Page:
Modulation of multidrug resistance in de novo adult acute myeloid leukemia

Variable efficacy of reverting agents in vitro

Elisabeth M. Paietta, Janis Racevskis, J. Ashigbi, P. H. Wiernik, J. Andersen, P. Cassileth

Research output: Contribution to journalArticle

18 Citations (Scopus)

Abstract

The efficacy of verapamil and cyclosporine A as modulators of P-glycoprotein, the multidrug resistance (MDR1) gene product, was studied in leukemic blast cells from 56 patients with de novo acute myeloid leukemia (AML) in vitro. Rhodamine123 dye-efflux was measured flow cytometrically as a cellular parameter reflecting P-glycoprotein activity. While dye-efflux was measurable in 3 4 of the cases, the capacity of the P-glycoprotein inhibitors varied substantially among patients. In 23 patients, P-glycoprotein function was completely inhibited by the resistance modulators, whereas in 17 patients neither verapamil nor cyclosporine had any reverting effect on dye-efflux at concentrations even 10-times higher than achievable in vivo. Cells with a drug-sensitive rhodamine123-pump effluxed more efficiently (p=0.0016) and contained significantly higher levels of MDR1 specific RNA transcripts (p=0.0002), as determined by quantitative PCR, than cells exhibiting an efflux process that could not be inhibited. However, flow cytometric evaluation of the staining of gated blast cells with the anti-P-glycoprotein antibody, 4E3.16, revealed no difference in P-glycoprotein expression between modulator-sensitive and -insensitive cases (p=0.86), indicating disproportionate translation of MDRI mRNA. In leukemic cell populations with increased P-glycoprotein function that could be inhibited, significantly more blasts expressed the progenitor cell antigen, CD34 (median 83%), than was the case in leukemias with P-glycoprotein activity that could not be inhibited (median 7%) (p=0.0001). The present study demonstrates that a substantial fraction of AML patients constitutively display a drug-efflux mechanism suggestive of P-glycoprotein activity. However, in many of those patients rhodamine123-efflux from blast cells in vitro was not sensitive to classical P-glycoprotein inhibitors.

Original languageEnglish (US)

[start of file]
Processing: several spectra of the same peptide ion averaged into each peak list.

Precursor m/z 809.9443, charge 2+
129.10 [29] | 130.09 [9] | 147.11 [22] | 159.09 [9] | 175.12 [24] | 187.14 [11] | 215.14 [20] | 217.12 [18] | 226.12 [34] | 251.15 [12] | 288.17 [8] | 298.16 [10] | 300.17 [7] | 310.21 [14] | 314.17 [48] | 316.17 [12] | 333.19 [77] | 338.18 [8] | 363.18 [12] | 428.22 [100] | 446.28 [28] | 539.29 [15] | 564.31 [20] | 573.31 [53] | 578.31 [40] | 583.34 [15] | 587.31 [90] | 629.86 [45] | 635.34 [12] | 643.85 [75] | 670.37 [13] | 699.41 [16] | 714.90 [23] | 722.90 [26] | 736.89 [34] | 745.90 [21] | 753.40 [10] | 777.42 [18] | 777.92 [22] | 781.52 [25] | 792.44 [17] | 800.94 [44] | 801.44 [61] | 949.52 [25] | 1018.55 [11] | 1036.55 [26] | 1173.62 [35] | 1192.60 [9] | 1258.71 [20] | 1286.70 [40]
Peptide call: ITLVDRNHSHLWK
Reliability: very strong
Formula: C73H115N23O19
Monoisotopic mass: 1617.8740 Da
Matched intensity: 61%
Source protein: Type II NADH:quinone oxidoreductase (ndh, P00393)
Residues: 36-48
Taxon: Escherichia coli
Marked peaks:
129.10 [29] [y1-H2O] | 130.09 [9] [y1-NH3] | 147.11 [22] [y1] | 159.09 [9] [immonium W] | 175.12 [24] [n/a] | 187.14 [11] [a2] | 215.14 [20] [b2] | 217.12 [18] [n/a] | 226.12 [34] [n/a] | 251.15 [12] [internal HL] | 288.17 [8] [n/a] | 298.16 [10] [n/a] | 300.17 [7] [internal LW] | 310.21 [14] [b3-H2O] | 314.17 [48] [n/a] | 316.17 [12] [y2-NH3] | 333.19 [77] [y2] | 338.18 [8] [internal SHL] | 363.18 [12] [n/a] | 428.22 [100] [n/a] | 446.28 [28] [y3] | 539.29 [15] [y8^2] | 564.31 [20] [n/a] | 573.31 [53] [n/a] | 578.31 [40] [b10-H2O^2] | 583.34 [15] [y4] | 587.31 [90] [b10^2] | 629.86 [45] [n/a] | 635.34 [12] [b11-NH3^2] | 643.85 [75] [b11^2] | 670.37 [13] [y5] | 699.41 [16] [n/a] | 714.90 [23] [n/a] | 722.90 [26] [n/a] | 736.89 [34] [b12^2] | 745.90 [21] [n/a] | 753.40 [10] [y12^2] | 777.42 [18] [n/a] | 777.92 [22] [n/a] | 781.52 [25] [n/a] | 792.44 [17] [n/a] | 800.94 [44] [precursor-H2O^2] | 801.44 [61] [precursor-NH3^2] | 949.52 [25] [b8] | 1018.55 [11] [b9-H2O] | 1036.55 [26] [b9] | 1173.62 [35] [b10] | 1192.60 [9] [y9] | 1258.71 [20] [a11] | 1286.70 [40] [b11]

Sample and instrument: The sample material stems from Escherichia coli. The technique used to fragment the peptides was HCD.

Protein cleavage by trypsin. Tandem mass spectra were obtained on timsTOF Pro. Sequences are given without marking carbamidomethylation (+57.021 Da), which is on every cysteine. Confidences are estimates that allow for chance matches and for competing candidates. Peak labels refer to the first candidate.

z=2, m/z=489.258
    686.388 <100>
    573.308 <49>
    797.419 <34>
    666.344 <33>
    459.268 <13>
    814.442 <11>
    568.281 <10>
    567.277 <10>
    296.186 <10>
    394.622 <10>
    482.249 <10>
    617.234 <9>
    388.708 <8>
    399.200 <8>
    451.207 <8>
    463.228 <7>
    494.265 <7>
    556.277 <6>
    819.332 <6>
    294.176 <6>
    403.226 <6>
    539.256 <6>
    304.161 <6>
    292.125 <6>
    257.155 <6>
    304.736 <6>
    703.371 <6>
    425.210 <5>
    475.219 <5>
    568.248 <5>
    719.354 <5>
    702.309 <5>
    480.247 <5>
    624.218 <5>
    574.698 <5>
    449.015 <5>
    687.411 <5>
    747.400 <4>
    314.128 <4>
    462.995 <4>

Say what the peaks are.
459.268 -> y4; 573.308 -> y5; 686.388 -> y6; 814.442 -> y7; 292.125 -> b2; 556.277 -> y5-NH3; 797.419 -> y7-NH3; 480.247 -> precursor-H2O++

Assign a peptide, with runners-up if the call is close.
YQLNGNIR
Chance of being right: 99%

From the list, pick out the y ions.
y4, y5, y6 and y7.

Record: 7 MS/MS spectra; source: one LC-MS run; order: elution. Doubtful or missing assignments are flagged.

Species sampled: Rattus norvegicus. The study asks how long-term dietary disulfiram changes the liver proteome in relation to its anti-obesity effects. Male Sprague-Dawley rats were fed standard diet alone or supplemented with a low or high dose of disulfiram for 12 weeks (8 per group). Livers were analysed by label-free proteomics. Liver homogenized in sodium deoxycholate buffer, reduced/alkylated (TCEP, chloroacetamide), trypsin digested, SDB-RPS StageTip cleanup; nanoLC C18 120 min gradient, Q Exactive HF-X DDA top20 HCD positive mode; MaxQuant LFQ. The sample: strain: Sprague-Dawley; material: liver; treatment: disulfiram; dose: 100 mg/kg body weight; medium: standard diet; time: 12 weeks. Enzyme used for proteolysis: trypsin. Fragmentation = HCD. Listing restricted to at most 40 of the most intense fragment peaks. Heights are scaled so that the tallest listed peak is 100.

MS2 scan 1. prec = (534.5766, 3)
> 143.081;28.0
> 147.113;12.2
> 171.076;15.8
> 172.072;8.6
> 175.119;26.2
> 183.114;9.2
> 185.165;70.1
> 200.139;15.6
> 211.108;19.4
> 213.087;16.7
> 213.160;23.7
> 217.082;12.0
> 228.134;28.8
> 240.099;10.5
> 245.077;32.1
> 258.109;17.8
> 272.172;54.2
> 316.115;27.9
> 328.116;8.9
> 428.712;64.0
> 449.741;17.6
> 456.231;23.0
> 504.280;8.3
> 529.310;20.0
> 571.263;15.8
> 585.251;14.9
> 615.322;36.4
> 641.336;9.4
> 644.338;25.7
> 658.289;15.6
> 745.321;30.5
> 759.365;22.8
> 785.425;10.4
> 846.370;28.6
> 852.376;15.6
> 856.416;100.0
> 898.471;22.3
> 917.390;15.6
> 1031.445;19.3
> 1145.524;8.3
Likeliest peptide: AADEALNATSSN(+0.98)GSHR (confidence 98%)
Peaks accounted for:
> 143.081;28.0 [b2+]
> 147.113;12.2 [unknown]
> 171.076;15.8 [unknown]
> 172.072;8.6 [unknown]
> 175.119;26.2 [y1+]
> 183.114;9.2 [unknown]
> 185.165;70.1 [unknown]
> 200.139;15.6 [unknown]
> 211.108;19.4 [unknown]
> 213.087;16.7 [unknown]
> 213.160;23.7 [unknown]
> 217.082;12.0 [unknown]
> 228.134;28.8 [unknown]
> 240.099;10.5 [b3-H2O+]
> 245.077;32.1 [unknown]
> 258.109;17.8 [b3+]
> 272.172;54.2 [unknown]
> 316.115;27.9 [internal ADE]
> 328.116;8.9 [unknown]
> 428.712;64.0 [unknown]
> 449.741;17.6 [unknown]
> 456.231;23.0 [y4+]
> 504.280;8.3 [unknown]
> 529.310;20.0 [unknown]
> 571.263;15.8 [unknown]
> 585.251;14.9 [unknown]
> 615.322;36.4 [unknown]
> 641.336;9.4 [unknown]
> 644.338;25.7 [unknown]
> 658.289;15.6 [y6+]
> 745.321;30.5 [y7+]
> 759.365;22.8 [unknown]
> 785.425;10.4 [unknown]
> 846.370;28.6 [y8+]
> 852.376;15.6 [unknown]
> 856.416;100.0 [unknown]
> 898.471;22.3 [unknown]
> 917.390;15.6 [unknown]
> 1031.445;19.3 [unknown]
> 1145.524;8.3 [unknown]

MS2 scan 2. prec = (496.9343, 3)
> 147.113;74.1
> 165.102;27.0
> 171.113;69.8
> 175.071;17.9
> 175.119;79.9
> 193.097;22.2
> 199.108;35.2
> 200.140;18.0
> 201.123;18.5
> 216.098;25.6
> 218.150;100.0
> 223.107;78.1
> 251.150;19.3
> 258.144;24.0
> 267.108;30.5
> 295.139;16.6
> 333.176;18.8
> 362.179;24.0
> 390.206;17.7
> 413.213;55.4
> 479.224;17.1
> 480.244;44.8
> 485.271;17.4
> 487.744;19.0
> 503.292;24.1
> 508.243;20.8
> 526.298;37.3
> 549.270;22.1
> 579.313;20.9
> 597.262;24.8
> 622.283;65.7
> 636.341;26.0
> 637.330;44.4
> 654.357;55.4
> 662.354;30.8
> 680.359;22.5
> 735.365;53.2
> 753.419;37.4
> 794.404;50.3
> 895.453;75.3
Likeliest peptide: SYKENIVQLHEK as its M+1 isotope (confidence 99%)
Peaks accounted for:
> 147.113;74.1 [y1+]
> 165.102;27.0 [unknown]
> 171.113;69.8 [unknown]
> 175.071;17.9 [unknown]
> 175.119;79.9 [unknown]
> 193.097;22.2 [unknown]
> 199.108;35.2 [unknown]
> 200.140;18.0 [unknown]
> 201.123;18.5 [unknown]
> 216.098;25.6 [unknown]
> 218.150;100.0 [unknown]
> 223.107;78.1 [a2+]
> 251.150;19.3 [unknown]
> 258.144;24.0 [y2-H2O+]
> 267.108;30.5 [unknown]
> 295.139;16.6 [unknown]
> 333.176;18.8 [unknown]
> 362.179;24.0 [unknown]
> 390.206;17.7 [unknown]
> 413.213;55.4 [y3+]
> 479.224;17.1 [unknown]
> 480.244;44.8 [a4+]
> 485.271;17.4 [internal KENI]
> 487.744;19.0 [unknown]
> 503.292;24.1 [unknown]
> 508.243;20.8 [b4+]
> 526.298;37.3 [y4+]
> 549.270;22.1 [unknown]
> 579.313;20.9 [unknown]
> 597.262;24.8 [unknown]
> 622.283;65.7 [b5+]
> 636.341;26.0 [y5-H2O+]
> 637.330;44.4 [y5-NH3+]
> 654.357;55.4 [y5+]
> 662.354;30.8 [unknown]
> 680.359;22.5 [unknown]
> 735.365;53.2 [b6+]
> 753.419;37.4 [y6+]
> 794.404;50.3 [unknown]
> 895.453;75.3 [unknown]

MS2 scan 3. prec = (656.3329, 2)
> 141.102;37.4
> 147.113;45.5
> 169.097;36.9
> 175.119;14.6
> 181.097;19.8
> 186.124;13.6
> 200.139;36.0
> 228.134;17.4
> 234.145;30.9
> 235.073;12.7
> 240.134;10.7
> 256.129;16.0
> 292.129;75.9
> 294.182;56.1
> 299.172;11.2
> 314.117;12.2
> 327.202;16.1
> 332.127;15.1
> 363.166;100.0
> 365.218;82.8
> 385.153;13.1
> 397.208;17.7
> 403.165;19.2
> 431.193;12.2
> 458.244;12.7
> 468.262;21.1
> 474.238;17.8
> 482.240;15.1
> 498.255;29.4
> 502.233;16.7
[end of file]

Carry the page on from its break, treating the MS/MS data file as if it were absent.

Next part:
Pages (from-to)47-52
Number of pages6
JournalBlood Reviews
Volume9
Issue number1
DOIs
StatePublished - 1995

Fingerprint

Multiple Drug Resistance
P-Glycoprotein
Acute Myeloid Leukemia
Coloring Agents
Verapamil
Cyclosporine
CD34 Antigens
In Vitro Techniques
MDR Genes
Protein Biosynthesis
Pharmaceutical Preparations
Leukemia
Stem Cells
RNA
Staining and Labeling
Polymerase Chain Reaction
Antibodies

ASJC Scopus subject areas

  • Hematology
  • Oncology
  • Cancer Research

Cite this

Modulation of multidrug resistance in de novo adult acute myeloid leukemia : Variable efficacy of reverting agents in vitro. / Paietta, Elisabeth M.; Racevskis, Janis; Ashigbi, J.; Wiernik, P. H.; Andersen, J.; Cassileth, P.

In: Blood Reviews, Vol. 9, No. 1, 1995, p. 47-52.

Research output: Contribution to journalArticle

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abstract = "The efficacy of verapamil and cyclosporine A as modulators of P-glycoprotein, the multidrug resistance (MDR1) gene product, was studied in leukemic blast cells from 56 patients with de novo acute myeloid leukemia (AML) in vitro. Rhodamine123 dye-efflux was measured flow cytometrically as a cellular parameter reflecting P-glycoprotein activity. While dye-efflux was measurable in 3 4 of the cases, the capacity of the P-glycoprotein inhibitors varied substantially among patients. In 23 patients, P-glycoprotein function was completely inhibited by the resistance modulators, whereas in 17 patients neither verapamil nor cyclosporine had any reverting effect on dye-efflux at concentrations even 10-times higher than achievable in vivo. Cells with a drug-sensitive rhodamine123-pump effluxed more efficiently (p=0.0016) and contained significantly higher levels of MDR1 specific RNA transcripts (p=0.0002), as determined by quantitative PCR, than cells exhibiting an efflux process that could not be inhibited. However, flow cytometric evaluation of the staining of gated blast cells with the anti-P-glycoprotein antibody, 4E3.16, revealed no difference in P-glycoprotein expression between modulator-sensitive and -insensitive cases (p=0.86), indicating disproportionate translation of MDRI mRNA. In leukemic cell populations with increased P-glycoprotein function that could be inhibited, significantly more blasts expressed the progenitor cell antigen, CD34 (median 83{\%}), than was the case in leukemias with P-glycoprotein activity that could not be inhibited (median 7{\%}) (p=0.0001). The present study demonstrates that a substantial fraction of AML patients constitutively display a drug-efflux mechanism suggestive of P-glycoprotein activity. However, in many of those patients rhodamine123-efflux from blast cells in vitro was not sensitive to classical P-glycoprotein inhibitors.",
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